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Suppose that p is rigidly attached to the frame o1x1y1z1 and that o1x1y1z1 is rotating relative to the frame o0x0y0z0. Then, we have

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Suppose that the motion of o1x1y1z1 relative to o0x0y0z0 is given by a homogeneous transformation matrix

where r = Rp1 (vector from o1 to p expressed in the orientation of o0x0y0z0) and is the velocity at which the origin o1 is moving.

Introduction Robotics, lecture 4 of 7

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Manipulator Jacobian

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Consider an n-link manipulator with joint variables q1, q2, , qn. Let q = [q1, q2, , qn]T. Let the transformation from the end-effector to the base frame be:

Karl Gustav

Introduction Robotics, lecture 4 of 7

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The manipulator Jacobian:

Introduction Robotics, lecture 4 of 7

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Angular velocity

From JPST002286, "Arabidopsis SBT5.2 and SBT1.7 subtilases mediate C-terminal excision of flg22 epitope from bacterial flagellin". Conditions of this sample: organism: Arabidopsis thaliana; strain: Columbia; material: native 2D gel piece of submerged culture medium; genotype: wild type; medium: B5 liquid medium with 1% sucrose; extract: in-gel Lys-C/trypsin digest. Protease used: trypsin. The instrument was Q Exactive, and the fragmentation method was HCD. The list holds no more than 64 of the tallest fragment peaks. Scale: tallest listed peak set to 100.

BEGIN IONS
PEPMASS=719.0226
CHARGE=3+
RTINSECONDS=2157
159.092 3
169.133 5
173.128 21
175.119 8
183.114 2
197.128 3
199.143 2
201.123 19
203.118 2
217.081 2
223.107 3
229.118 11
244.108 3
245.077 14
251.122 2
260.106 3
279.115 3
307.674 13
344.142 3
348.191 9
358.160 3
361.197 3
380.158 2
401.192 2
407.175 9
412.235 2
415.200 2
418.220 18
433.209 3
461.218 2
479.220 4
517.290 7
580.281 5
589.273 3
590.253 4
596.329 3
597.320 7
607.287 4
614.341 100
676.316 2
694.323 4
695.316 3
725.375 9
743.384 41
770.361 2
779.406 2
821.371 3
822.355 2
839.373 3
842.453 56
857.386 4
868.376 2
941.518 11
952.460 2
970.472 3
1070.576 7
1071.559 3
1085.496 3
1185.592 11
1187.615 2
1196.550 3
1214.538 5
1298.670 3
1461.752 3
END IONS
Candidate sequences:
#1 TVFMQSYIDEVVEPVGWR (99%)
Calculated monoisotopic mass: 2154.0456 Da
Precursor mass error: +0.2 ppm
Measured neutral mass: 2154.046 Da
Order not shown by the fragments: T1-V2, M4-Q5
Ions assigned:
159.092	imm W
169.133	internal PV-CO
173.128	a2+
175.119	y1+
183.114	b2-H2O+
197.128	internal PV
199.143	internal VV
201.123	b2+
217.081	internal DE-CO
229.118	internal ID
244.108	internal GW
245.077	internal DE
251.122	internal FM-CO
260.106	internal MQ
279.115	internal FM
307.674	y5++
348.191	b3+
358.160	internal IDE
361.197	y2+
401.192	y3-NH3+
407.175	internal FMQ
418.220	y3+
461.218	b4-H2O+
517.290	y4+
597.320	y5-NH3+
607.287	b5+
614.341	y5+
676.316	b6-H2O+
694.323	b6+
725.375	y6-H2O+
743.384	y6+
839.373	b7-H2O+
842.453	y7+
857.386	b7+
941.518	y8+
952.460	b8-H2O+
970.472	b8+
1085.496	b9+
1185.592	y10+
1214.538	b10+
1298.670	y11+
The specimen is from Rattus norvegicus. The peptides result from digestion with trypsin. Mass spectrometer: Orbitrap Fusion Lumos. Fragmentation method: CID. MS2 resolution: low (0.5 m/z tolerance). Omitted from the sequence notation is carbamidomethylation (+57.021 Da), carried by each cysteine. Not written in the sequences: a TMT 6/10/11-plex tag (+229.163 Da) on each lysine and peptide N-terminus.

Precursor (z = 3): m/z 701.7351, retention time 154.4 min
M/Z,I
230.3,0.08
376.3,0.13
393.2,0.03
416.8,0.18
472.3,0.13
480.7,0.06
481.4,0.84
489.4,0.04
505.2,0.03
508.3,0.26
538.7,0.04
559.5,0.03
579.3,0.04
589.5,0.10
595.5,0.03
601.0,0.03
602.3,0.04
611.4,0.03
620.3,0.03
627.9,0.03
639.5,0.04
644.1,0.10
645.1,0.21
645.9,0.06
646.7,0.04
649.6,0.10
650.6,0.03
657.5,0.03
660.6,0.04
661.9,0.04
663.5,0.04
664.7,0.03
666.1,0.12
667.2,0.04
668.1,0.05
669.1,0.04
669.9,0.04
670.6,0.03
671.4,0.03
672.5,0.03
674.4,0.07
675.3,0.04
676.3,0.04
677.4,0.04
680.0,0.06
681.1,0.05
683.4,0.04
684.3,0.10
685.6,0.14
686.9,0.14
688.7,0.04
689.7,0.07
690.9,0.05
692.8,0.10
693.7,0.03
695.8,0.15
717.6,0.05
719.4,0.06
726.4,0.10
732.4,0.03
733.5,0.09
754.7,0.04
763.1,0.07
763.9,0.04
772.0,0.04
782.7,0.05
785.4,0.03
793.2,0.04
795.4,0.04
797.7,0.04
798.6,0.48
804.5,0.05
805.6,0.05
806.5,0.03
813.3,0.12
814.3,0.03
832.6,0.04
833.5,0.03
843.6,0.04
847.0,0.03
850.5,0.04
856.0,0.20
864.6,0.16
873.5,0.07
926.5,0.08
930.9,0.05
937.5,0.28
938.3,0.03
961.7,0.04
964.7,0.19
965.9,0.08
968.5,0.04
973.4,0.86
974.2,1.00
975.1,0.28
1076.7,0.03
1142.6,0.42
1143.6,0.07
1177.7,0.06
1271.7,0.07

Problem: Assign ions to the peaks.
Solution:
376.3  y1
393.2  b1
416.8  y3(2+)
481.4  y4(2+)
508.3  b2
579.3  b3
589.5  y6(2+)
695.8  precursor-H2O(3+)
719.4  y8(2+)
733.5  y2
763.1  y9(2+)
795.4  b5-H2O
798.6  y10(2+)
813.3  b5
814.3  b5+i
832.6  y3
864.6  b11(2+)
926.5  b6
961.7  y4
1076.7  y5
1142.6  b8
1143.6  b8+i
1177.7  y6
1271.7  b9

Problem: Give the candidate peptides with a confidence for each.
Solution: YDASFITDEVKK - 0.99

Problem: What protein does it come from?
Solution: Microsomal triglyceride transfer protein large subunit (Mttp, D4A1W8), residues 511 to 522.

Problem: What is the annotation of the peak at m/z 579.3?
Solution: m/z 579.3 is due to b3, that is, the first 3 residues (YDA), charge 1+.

If the ith joint is revolute: the axis of rotation is given by zi1; let i1i1,i represent the angular velocity of the link i w.r.t. the frame oi1xi1yi1zi1. Then, we have

If the ith joint is prismatic: the motion of frame i relative to frame i-1 is a translation and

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By using already derived formula

we get

0 1 & 0 & & 0 n 1 0,n = 1q1 z0 + 2 q2 R10 z1 + K + n qn Rn 1 z n 1 =

where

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The complete Jacobian:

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The linear velocity of the end effector is just By the chain rule for differentiation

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The linear velocity of the end-effector is of form

where

Hence we get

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The Jacobian is given by

where

and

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We need to compute

The former is equal to the first three elements of the 3rd column of matrix T0i, whereas the latter is equal to the first three elements of the 4th column of the same matrix. Conclusion: it is straightforward to compute the Jacobian once the forward kinematics is worked out.

Introduction Robotics, lecture 4 of 7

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Kinematic singularities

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Kinematic singularities